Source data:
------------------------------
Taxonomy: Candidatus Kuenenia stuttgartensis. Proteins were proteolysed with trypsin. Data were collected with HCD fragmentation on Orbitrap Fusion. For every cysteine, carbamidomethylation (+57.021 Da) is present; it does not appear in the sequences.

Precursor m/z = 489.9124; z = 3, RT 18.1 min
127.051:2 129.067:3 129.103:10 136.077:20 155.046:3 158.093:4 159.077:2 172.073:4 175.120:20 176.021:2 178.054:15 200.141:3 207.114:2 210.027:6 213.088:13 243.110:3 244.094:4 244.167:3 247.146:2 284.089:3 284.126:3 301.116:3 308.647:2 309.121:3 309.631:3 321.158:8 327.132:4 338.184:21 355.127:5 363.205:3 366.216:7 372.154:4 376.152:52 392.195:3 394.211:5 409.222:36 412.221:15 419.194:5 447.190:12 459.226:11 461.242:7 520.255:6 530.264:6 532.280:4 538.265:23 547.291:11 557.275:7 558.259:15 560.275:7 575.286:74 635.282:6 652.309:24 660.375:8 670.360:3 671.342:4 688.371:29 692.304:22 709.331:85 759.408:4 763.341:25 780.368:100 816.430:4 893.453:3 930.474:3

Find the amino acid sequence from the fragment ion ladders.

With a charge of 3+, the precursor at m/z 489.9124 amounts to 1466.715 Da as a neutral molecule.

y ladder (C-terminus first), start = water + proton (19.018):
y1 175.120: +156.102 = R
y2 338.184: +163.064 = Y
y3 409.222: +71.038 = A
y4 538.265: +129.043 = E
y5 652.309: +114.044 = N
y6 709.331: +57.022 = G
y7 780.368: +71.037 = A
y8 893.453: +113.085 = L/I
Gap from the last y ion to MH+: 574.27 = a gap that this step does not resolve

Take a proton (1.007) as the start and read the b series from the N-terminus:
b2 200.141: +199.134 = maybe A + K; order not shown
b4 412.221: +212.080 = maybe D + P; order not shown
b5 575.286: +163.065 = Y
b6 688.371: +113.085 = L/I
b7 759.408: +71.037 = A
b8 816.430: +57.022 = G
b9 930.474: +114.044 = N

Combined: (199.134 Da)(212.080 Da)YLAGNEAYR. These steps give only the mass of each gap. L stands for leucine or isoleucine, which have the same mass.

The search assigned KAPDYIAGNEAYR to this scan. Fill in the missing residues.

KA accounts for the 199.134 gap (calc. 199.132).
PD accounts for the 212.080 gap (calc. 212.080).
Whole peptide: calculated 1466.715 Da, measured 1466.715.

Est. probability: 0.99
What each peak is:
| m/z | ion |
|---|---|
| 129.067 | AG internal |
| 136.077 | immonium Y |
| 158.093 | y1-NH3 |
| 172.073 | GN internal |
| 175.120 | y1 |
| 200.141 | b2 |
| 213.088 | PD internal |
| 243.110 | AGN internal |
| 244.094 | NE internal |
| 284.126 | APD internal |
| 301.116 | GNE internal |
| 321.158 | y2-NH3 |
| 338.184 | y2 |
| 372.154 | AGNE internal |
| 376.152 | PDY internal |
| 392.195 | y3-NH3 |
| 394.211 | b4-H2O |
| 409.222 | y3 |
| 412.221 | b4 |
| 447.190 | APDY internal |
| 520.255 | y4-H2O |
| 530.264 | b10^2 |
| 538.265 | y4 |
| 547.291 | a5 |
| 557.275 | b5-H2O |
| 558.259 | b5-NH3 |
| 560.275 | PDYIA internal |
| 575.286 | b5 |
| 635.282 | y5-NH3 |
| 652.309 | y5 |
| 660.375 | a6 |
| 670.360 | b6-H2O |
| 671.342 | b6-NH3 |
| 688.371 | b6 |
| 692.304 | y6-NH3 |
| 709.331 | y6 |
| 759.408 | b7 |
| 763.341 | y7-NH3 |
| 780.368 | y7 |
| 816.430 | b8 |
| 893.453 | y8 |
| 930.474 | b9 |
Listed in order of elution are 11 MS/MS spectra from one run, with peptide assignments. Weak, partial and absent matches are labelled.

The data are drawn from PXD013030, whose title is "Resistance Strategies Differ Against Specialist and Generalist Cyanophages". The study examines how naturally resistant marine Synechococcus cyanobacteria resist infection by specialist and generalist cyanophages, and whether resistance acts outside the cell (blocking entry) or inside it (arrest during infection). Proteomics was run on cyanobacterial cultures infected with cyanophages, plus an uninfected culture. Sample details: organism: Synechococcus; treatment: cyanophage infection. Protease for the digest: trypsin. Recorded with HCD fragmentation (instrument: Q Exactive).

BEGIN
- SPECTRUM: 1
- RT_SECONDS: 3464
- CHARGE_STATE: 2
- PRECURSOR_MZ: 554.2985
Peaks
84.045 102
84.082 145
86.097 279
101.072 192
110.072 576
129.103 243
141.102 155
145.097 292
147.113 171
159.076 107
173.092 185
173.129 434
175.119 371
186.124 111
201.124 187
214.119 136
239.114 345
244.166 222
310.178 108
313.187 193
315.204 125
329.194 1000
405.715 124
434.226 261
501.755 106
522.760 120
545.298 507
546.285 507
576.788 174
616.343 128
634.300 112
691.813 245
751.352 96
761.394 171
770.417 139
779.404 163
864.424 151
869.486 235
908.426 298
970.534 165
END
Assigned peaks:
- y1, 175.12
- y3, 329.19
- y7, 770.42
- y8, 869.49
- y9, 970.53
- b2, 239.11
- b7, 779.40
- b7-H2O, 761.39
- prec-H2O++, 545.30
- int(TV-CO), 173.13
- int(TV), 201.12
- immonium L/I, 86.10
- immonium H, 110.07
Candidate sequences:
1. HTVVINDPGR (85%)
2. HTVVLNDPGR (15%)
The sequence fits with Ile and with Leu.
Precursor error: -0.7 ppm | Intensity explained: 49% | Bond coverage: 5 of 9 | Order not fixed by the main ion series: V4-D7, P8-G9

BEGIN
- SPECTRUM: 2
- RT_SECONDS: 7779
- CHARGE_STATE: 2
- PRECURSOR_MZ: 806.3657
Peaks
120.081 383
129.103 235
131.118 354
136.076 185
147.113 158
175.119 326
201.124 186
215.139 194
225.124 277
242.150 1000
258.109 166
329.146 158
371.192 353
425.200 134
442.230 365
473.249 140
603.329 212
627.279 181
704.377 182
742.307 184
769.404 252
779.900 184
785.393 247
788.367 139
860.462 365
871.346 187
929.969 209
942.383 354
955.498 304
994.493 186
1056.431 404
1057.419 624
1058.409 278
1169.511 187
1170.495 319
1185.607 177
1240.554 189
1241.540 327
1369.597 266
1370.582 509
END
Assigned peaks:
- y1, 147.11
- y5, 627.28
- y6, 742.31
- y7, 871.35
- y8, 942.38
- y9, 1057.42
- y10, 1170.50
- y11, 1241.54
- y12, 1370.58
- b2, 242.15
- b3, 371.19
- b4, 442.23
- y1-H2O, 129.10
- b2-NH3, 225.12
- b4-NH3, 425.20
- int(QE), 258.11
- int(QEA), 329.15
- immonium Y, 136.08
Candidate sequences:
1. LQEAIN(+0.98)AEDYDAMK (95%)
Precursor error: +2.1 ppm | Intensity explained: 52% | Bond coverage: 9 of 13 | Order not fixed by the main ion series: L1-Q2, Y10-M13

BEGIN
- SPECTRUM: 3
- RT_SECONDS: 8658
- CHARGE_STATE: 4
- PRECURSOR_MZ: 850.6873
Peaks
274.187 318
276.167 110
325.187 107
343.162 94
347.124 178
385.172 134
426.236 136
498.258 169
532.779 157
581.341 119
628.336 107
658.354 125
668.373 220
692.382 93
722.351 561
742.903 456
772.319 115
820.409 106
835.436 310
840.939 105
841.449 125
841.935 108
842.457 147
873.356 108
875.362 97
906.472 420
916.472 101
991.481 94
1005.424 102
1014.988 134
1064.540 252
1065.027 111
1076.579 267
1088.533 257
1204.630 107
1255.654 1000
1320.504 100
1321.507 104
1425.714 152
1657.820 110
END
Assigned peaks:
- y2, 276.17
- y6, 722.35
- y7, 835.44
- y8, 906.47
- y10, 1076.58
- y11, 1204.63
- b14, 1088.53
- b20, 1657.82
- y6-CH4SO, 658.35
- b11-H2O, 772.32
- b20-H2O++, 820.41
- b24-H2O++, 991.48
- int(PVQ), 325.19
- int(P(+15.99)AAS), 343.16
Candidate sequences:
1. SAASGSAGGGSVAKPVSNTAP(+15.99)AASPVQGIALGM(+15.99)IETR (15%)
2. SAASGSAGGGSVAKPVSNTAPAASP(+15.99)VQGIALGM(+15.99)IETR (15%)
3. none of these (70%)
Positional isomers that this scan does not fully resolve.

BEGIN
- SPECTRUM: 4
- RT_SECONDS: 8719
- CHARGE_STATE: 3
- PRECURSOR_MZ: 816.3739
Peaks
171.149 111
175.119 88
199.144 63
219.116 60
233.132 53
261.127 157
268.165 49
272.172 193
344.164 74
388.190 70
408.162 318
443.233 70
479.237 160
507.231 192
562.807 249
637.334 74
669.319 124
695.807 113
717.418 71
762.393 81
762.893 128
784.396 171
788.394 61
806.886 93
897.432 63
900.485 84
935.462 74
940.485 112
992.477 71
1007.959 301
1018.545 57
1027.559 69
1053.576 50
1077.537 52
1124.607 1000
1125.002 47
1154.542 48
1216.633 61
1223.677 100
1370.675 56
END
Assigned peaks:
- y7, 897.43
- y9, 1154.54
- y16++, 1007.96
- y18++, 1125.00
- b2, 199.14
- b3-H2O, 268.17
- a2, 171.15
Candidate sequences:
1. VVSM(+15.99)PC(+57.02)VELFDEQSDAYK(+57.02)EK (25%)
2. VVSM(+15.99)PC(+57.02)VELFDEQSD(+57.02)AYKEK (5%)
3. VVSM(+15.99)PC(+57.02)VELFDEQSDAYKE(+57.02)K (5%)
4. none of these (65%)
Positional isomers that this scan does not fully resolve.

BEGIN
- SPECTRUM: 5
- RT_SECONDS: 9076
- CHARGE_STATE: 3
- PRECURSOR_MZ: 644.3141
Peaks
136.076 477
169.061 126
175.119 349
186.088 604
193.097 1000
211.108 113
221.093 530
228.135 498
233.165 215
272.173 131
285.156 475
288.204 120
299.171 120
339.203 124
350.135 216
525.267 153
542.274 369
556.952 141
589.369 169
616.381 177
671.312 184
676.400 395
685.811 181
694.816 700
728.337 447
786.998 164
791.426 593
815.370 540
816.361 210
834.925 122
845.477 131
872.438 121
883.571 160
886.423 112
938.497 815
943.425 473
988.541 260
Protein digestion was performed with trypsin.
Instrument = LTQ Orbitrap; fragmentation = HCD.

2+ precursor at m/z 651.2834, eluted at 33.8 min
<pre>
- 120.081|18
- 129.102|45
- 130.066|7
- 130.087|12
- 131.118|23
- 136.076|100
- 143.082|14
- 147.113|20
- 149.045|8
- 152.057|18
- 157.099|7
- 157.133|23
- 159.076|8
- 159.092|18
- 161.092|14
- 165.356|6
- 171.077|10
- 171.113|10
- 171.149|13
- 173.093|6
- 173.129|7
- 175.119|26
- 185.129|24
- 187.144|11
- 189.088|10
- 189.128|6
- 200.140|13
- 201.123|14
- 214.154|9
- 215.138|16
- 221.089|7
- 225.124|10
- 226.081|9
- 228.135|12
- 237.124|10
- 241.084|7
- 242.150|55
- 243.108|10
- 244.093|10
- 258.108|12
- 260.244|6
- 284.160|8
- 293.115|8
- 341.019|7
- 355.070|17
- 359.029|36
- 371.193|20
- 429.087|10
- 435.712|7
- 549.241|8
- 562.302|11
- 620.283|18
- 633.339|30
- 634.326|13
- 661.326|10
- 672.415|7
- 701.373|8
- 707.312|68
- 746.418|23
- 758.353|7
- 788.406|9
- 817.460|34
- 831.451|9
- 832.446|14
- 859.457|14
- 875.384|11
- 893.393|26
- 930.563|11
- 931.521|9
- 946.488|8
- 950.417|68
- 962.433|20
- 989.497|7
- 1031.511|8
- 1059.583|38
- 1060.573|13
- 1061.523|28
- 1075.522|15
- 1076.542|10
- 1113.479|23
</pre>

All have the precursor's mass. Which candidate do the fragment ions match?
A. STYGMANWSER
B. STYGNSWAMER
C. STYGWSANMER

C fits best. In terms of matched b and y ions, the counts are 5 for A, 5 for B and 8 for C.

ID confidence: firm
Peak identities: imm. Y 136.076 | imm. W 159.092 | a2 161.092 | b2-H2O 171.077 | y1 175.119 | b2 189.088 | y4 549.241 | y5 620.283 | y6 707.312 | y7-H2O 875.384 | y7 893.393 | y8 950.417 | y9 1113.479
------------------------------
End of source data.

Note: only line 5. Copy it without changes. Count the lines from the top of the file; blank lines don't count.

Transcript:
With a charge of 3+, the precursor at m/z 489.9124 amounts to 1466.715 Da as a neutral molecule.